We Love the ReefWhile they only make up about one percent of the Earth’s surface, coral reefs are home to a quarter of all marine life. Unfortunately, the world’s reefs are dying. Over 50 percent of our reefs have died in the last 30 years.
These two chemical sunscreen ingredients used by large sunscreen brands are thought to contribute to coral bleaching and death.
Delicate Coral Reefs Coral grows slowly — the fastest grow only six inches per year. It can take decades for a new reef to establish.
The formation of a new coral reef begins when a coral larva attaches to a submerged rock. The larva then forms a hard outer skeleton to support it. Algae grows into the coral, building a symbiotic relationship. The algae gives the coral nutrients in exchange for a place to live.
Australia’s Great Barrier Reef, the largest reef in the world, is thought to be nearly 8,000 years old!
Coral bleaching occurs when coral becomes so stressed that it rejects its algae. Without the algae, the coral loses its main source of food and retreats within its bony shell. The coral is left with a white exterior, hence the term “bleaching.”
Rising or falling ocean temperatures can cause stress to coral. A temperature change of even a few degrees outside of the average is enough to cause some coral to bleach. However, Oxybenzone and Octinoxate may also contribute to coral bleaching and death.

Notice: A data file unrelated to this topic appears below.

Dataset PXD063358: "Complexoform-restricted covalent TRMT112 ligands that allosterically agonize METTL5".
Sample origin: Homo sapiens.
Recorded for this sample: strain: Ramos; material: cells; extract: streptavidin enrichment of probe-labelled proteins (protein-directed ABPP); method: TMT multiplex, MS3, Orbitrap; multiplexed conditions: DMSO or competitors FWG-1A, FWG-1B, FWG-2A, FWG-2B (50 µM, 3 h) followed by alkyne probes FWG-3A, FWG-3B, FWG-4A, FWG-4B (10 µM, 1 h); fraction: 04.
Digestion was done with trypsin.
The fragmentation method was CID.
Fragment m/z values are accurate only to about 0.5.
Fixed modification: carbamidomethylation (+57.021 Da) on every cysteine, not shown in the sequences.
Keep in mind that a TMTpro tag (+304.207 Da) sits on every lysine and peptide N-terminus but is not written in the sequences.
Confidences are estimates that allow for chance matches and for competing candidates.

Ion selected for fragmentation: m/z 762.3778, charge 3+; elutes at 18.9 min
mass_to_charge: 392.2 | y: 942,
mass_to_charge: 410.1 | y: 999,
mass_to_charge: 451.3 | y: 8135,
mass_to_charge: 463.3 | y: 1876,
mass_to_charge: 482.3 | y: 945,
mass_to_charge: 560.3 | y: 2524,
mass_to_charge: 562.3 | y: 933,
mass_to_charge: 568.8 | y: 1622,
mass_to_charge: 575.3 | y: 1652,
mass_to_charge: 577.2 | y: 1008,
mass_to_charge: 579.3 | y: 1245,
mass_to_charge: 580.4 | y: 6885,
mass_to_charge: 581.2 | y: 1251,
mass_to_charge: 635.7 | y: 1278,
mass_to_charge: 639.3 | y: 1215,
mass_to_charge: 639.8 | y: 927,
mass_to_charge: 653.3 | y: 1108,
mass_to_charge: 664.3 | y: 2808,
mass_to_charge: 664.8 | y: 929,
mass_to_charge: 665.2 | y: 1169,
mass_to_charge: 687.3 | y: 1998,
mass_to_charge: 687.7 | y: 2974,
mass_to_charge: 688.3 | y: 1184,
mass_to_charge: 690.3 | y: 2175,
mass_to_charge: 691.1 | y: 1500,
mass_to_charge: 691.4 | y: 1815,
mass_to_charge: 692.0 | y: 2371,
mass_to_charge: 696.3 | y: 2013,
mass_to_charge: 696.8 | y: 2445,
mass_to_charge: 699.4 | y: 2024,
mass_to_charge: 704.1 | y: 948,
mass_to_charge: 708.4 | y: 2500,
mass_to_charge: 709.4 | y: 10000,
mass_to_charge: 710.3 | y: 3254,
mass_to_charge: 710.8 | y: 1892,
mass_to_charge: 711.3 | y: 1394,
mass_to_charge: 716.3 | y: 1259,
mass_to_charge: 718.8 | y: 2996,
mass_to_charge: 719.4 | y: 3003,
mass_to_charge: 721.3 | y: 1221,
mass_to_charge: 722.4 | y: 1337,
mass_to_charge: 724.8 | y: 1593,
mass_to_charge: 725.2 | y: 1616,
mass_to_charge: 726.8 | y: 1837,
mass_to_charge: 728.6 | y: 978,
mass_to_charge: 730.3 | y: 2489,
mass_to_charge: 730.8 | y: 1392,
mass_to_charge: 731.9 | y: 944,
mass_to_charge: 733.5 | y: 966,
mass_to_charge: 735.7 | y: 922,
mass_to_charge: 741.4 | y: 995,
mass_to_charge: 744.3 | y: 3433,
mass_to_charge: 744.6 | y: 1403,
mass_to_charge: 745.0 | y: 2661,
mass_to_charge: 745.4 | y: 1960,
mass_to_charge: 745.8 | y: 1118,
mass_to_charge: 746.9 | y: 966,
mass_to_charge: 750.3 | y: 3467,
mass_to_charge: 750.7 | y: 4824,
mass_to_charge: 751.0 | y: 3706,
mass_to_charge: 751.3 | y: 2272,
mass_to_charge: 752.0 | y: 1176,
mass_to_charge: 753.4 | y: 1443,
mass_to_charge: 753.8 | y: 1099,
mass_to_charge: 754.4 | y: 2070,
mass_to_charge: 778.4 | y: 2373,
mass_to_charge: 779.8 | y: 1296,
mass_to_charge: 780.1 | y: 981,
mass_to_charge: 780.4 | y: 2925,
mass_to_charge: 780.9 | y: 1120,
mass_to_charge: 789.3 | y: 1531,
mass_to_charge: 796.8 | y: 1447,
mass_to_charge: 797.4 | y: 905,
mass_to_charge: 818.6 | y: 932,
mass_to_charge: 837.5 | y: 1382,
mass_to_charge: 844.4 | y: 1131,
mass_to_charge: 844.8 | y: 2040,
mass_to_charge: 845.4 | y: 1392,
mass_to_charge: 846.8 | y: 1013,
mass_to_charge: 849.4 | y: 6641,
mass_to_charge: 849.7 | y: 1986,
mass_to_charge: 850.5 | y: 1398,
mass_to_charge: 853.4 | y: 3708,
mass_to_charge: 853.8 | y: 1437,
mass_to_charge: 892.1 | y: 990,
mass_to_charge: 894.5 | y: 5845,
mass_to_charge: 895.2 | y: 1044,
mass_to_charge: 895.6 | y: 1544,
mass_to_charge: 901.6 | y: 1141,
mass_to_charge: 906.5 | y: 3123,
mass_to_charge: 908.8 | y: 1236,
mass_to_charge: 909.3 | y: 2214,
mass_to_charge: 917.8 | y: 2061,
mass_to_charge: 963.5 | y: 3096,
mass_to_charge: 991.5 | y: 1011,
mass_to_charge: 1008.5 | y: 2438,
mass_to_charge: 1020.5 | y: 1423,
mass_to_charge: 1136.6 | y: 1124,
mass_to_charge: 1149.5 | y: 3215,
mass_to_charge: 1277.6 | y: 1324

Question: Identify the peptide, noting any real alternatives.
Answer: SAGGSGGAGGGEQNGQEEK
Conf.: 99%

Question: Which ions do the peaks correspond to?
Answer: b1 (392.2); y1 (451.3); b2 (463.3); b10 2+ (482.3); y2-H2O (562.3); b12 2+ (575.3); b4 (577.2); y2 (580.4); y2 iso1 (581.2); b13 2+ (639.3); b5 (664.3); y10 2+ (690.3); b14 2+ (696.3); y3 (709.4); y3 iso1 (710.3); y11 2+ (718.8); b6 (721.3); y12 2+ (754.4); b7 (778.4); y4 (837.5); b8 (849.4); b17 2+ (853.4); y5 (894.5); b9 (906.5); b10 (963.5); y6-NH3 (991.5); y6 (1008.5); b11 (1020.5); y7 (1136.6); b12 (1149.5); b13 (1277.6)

Oxybenzone and Octinoxate are chemical active ingredients found in nearly 65 percent of all non-mineral sunscreens. These chemicals can agitate the coral’s immune system, causing it to bleach.
A Sea of SunscreenIt is estimated that 4,000 - 6,000 tons of sunscreen chemicals enter coral reefs each year. That’s more than 60 million bottles of sunscreen!
When you get into the ocean, some of the sunscreen you applied may wash off into the water, bringing whatever chemicals it contains with it. The sunscreen can also enter waterways when you wash off in the shower.
What is Reef-Safe Sunscreen
The waters around Hawaii contain staggering amounts of Oxybenzone—as much as
30 times greater than the level considered safe for coral. Many of Hawaii’s most popular tourist beaches are also home to prominent coral reefs. When beachgoers take a swim or even use showers near the beach, their sunscreens enter the water too.
Our “We Love the Reef” line of sunscreens was created to provide true broad spectrum protection with no Oxybenzone and no Octinoxate. We hope that by spreading awareness and creating products designed for your skin and for the environment, we can help the world’s coral reefs while staying sun safe.
Checking sunscreen labels before buying is a small step we can all take to promote reef health. Look at the Drug Facts panel, under “Active Ingredients.” If Oxybenzone or Octinoxate are there, you know the sunscreen isn’t “reef-safe”.
While there is currently no nationwide definition for "reef-safe" or "reef-friendly", Blue Lizard Sunscreens that have the "We Love the Reef" seal do not contain Oxybenzone and Octinoxate, making them reef-friendly as defined by Hawaiian legislation. All Blue Lizard Sunscreens contain dermatologist-recommended Zinc Oxide to provide broad spectrum sun protection.